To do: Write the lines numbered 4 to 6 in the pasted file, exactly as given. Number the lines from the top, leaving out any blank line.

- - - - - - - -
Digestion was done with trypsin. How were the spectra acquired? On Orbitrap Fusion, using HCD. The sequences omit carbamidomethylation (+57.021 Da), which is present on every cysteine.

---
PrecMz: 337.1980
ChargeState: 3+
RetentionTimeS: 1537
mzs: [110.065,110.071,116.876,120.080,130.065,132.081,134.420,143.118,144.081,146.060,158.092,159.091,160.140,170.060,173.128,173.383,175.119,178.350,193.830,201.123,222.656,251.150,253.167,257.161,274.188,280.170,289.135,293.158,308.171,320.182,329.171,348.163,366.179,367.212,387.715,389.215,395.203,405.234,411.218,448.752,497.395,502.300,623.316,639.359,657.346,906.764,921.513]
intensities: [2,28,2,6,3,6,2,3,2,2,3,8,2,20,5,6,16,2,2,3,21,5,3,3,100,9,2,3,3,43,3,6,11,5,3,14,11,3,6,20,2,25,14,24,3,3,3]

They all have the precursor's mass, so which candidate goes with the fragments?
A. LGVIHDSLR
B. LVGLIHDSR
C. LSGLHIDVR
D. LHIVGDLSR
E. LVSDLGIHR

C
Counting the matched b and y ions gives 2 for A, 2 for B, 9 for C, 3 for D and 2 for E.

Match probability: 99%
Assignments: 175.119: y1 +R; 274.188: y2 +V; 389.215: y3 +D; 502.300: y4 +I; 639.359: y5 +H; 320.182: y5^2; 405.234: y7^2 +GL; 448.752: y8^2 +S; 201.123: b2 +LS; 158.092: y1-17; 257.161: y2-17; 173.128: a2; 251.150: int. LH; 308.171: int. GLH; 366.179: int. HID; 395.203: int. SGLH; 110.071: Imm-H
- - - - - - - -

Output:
ChargeState: 3+
RetentionTimeS: 1537
mzs: [110.065,110.071,116.876,120.080,130.065,132.081,134.420,143.118,144.081,146.060,158.092,159.091,160.140,170.060,173.128,173.383,175.119,178.350,193.830,201.123,222.656,251.150,253.167,257.161,274.188,280.170,289.135,293.158,308.171,320.182,329.171,348.163,366.179,367.212,387.715,389.215,395.203,405.234,411.218,448.752,497.395,502.300,623.316,639.359,657.346,906.764,921.513]